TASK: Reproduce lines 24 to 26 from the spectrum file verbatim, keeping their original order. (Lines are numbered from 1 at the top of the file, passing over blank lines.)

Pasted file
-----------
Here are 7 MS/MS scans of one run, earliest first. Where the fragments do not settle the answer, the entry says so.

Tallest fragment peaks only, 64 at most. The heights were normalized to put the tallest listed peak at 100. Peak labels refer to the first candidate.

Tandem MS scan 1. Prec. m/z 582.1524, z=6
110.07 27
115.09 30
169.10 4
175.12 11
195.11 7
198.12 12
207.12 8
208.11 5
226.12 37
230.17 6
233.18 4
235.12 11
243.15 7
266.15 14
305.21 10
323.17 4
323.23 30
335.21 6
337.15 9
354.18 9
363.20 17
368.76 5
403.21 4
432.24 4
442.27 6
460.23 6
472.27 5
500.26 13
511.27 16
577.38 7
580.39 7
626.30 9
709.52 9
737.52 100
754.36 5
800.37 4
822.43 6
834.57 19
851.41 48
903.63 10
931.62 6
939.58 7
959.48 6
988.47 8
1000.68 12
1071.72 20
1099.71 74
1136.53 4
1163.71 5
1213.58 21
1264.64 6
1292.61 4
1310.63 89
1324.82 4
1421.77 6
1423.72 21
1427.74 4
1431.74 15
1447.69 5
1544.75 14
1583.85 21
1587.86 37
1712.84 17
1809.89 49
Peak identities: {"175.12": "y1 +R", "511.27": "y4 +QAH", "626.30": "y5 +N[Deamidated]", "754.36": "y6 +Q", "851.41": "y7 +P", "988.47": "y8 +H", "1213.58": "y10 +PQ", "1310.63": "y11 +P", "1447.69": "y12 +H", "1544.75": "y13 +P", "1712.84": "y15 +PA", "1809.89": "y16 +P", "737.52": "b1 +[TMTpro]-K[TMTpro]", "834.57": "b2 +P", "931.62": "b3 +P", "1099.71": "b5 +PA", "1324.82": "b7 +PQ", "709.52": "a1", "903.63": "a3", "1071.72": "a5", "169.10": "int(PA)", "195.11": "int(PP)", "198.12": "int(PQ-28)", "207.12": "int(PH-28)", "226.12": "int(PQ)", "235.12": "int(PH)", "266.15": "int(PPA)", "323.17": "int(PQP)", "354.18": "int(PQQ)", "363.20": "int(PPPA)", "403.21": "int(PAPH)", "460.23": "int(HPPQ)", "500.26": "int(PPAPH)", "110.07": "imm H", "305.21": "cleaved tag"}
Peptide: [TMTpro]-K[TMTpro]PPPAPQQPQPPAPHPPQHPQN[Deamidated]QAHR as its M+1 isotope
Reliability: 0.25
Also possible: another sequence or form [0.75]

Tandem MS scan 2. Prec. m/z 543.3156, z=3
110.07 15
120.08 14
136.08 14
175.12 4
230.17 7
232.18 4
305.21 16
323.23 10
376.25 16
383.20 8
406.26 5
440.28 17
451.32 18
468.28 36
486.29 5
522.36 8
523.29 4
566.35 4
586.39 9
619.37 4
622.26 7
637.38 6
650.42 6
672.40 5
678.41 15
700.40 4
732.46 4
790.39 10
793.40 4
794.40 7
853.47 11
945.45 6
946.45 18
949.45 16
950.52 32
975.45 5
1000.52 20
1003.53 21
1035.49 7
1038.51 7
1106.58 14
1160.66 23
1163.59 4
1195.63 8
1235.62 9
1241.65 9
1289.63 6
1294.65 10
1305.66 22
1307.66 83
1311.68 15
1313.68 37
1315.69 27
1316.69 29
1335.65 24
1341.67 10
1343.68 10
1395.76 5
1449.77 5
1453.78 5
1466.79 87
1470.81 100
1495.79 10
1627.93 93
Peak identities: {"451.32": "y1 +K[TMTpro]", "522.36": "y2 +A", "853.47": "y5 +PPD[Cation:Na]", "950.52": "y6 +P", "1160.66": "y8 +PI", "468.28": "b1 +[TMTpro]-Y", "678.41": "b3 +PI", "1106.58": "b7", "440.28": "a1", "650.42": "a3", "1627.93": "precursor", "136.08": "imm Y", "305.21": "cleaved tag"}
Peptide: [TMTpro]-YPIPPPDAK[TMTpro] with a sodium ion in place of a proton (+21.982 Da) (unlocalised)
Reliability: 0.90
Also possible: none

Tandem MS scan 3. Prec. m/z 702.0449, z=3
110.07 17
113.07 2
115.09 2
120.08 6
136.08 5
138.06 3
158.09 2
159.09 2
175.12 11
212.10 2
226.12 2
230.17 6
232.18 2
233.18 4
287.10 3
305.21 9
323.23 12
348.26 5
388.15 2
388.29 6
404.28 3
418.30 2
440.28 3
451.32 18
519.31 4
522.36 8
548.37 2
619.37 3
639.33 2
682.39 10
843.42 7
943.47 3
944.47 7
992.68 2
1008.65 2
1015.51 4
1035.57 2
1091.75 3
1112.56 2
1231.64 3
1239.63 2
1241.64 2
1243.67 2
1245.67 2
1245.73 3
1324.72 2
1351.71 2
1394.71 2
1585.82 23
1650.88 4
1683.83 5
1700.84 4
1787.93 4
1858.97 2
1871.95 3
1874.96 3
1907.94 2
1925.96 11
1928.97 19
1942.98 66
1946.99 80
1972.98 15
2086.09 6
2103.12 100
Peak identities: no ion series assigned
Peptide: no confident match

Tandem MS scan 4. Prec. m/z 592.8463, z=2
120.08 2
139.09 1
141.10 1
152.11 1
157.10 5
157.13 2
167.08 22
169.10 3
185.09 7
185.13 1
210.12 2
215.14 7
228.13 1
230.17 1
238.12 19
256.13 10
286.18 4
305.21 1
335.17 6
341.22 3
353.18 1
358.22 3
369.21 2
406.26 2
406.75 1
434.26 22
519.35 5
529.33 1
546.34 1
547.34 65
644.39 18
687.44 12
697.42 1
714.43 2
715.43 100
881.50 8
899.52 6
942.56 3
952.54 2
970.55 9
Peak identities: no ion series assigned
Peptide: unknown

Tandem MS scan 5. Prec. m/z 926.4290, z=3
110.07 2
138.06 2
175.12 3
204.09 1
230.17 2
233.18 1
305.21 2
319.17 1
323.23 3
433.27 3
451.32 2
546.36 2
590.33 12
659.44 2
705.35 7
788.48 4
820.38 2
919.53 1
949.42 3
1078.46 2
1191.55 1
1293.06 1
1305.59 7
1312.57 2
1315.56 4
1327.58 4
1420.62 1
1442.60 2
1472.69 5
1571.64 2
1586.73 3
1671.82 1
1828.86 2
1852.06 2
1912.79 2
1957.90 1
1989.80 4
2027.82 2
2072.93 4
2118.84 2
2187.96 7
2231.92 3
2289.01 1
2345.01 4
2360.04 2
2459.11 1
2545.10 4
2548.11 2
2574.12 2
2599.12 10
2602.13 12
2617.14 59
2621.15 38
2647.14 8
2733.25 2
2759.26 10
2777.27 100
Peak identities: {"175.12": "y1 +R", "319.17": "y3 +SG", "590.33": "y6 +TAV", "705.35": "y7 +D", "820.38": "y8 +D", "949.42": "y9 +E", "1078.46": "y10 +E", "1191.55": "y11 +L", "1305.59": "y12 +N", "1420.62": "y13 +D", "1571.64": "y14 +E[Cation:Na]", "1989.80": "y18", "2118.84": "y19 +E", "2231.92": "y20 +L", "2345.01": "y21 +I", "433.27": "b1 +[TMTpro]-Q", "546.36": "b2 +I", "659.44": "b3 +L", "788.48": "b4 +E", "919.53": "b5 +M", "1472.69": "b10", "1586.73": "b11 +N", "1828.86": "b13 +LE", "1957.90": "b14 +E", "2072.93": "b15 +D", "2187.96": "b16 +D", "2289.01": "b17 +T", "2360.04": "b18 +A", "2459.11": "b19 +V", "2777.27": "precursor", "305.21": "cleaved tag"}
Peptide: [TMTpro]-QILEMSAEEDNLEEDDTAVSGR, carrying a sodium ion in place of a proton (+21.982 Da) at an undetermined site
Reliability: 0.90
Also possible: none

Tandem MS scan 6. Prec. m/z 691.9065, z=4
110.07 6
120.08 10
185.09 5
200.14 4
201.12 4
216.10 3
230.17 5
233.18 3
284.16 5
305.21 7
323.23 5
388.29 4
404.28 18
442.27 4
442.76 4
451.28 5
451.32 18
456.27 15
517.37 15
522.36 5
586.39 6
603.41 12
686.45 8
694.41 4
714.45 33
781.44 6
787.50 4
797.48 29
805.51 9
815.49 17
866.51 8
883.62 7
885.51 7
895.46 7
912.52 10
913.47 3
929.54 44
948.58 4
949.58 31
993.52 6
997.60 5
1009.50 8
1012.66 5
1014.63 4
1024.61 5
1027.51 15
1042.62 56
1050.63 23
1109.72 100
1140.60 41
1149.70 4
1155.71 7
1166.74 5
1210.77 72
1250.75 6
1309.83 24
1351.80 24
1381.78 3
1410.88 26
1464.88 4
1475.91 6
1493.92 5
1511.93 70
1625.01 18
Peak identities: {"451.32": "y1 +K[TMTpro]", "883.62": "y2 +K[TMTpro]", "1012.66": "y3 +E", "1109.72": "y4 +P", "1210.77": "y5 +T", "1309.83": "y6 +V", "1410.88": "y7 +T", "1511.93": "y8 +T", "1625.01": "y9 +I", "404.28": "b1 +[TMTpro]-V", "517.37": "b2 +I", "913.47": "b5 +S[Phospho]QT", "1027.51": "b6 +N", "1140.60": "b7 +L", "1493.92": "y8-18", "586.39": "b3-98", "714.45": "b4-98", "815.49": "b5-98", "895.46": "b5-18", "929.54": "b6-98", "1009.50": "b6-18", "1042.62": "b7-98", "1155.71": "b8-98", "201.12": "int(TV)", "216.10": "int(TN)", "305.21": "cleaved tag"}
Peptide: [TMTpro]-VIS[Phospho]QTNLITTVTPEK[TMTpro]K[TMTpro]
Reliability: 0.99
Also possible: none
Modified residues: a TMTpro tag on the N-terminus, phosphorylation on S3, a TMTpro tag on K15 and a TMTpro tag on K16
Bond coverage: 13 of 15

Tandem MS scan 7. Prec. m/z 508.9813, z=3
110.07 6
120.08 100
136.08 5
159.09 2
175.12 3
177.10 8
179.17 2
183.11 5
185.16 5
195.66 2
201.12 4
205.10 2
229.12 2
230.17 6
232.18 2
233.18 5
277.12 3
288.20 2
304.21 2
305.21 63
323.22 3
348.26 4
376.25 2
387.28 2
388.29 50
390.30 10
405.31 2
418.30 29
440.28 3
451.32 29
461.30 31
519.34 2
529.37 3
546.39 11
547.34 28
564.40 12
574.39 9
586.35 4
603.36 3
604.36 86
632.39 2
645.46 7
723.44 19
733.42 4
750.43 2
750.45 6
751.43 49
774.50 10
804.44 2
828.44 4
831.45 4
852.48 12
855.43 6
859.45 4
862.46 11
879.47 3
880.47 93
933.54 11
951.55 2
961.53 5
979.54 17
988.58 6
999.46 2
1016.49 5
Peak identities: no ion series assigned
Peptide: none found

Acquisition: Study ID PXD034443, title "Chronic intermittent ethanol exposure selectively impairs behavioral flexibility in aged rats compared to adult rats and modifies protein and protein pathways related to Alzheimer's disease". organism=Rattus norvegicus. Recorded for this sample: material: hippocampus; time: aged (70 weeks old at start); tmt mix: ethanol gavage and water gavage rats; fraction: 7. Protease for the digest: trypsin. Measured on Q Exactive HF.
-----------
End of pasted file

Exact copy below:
363.20 17
368.76 5
403.21 4